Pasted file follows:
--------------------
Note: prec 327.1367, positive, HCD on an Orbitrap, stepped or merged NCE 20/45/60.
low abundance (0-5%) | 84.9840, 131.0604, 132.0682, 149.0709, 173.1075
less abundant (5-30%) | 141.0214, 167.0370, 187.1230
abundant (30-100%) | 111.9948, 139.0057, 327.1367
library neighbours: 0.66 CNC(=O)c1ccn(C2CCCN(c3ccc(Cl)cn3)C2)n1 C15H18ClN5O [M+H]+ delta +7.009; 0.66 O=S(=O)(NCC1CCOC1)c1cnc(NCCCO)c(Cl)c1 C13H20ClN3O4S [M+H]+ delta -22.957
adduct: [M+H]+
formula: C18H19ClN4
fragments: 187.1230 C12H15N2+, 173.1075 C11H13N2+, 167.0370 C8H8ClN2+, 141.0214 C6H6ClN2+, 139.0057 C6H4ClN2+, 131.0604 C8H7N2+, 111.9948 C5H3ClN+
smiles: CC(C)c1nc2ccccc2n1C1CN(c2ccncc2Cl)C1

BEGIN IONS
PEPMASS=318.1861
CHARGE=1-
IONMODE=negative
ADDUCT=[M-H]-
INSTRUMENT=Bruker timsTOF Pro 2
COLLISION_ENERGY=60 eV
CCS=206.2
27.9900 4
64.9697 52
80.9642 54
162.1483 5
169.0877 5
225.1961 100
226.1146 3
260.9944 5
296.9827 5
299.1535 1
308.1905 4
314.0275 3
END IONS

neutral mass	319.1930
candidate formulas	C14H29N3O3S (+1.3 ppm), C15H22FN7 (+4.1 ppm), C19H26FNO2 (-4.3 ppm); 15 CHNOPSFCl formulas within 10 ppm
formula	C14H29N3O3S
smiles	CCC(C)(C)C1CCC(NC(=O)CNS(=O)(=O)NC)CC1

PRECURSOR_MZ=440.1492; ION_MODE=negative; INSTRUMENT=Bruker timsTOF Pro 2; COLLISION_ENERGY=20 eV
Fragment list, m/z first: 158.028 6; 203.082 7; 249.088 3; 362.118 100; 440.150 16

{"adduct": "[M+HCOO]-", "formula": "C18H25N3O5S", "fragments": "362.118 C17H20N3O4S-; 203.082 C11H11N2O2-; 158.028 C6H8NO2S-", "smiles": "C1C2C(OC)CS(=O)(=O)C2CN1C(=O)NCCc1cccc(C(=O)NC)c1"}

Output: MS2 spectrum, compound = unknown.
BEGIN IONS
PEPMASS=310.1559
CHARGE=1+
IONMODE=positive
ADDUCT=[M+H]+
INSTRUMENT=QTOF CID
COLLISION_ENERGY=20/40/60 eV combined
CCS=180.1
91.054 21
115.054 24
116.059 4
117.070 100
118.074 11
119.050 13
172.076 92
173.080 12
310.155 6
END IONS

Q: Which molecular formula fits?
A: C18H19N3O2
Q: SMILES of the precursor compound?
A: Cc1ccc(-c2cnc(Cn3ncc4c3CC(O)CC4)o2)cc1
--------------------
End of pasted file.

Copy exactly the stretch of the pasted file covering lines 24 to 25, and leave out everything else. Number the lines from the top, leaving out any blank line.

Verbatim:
226.1146 3
260.9944 5